As I decompress from my weekend at AASECT, I find myself faced with an interesting yes/and moment. This past weekend was a transformational experience for me, both personally and professionally. At the same time, concerns have been raised about AASECT's commitment not only to diversity, but fostering an environment that is open and welcoming to people of color.
The members of the Women of Color Sexual Health Network lay out their objections to the book award recipients in this statement. While I can't claim to know anything about the inner workings of AASECT, and I did see a number of classes and workshops on sexual, racial, and cultural diversity, I agree that AASECT still has a way to go. I did not feel that I could, in good conscience, share my experiences without also acknowledging WOCSHN's very real concerns about the organization. I do not think that my experience with AASECT negates or invalidates these issues. The field of sexual health sits at a precarious crossroads of vulnerability and privilege. I believe it is our responsibility to adopt an "all ships rise" mentality when it comes to including voices of the marginalized and vulnerable.
While I can't ignore the fact that AASECT is not without its issues, I was really grateful to have attended and presented this year. I didn't get to go to as many sessions as I would have liked, as I was laid up with a cold for most of Saturday, but the talks I saw were really solid. I went to a discussion/pseudo-debate between Dr. David Ley and Robert Weiss on whether sexual addiction is really a thing. The focus of the panel was more on the points of agreement than contention, since sex addiction has become a hotly contested concept amongst sexual health professionals. I admit that I'm more in Dr. Ley's camp than Mr. Weiss' camp. But then, I've mostly seen the sex addiction label be applied in ways that have been harmful and stigmatizing. While the panel may not have changed my mind about the sex addiction model, it did give me some food for thought.
My clinical presentation seems to have been very well received, and I got some very useful feedback on my presentation. It's sometimes very affirming to get external validation from a group of seasoned professionals. There seems to be a real need for an open conversation around addressing abuse within kink for both community members and the professionals who treat them.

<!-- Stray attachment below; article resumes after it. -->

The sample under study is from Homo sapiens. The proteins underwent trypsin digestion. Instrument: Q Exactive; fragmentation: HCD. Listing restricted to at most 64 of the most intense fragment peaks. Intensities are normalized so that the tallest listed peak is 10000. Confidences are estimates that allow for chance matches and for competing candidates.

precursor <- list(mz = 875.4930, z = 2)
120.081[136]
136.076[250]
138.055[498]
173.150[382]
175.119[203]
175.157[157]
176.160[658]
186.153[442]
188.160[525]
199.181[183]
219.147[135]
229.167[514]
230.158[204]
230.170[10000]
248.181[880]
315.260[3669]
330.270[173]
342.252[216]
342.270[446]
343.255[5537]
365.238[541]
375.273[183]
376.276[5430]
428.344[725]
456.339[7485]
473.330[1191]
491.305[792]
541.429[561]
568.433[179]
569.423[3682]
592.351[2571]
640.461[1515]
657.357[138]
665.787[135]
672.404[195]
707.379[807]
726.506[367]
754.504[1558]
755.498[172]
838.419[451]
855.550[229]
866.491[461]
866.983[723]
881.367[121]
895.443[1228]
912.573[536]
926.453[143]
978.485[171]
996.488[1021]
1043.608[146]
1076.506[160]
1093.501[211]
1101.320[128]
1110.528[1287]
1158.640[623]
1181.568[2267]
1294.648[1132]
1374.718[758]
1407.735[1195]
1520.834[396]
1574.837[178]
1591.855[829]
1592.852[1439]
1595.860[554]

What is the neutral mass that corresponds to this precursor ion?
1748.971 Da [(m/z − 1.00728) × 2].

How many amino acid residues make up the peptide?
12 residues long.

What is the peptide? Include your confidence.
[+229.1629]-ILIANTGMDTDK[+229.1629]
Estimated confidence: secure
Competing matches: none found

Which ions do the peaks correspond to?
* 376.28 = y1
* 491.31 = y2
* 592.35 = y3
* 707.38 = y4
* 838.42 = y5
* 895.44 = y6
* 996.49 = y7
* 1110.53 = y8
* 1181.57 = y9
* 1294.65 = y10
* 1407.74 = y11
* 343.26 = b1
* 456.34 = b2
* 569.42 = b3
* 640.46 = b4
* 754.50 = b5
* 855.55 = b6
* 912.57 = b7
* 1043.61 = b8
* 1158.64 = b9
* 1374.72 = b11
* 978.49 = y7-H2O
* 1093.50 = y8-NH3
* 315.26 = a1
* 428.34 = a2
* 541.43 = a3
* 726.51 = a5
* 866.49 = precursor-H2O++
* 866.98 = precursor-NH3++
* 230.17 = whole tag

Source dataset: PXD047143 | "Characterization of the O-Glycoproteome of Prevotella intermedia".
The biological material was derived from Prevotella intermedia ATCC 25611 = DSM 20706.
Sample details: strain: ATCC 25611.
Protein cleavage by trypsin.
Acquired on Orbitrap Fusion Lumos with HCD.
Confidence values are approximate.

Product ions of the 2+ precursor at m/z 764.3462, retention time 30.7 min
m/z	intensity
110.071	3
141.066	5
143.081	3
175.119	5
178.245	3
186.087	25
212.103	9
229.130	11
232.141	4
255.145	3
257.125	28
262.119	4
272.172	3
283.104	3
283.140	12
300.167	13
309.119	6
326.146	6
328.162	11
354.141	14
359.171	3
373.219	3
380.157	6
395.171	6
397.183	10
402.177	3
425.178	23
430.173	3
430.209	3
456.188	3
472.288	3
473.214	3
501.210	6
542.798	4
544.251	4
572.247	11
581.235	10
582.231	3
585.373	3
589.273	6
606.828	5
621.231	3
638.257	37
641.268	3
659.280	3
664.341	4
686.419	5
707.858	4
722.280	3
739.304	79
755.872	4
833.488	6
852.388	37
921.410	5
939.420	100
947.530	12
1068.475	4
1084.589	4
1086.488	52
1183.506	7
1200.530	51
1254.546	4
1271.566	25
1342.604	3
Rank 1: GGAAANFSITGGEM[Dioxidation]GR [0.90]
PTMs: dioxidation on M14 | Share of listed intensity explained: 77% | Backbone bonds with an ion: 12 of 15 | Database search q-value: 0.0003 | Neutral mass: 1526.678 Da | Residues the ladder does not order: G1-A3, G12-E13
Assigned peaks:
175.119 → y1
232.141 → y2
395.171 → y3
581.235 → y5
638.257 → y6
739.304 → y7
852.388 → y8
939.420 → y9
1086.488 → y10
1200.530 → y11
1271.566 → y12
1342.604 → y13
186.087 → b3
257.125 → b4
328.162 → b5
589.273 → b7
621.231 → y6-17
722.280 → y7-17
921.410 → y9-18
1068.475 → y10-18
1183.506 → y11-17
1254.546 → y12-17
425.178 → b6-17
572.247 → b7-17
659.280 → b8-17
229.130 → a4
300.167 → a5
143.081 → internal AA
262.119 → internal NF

Esther Perel's plenary talk on her conception of infidelity absolutely blew me away. I have the biggest brain crush on her now. Here's her TED talk on the subject, to give you an idea.
Her conceptualization of relationships and infidelity is compassionate, empathetic, non-stigmatizing of non monogamy, and just bloody brilliant. I found myself wanting to stand up and clap a number of times during her plenary talk.
As great as the talks and presenters were, what was most amazing to me were the people I had the chance to connect with. Buck Angel joined a bunch of us for lunch on Friday, and just hung out. Where else does that just happen? (He also happens to be really grounded and awesome guy, so there's that.) The impact of these connections didn't fully hit me until the end of the convention, when I shared a train ride to the airport with a few clinicians I'd met earlier in the day. We were sharing stories about our lives and how we came into this field. The commonalities were more than a little striking. We all seem to have felt out of place in our homes of origin. We had all been expected to fit in various boxes of behavior and identity that never quite seemed to fit. So, we created identity containers from whole cloth (I decorated mine with glitter). Finding folks who have gone through that process and created professional lives that not only accommodated but leveraged their unique identity containers felt healing and empowering. I met friends and colleagues who felt to me like tribe, and that is what made my experience AASECT so fundamentally transformative.
And so, for now, I sit in a wash of con-drop and gratitude.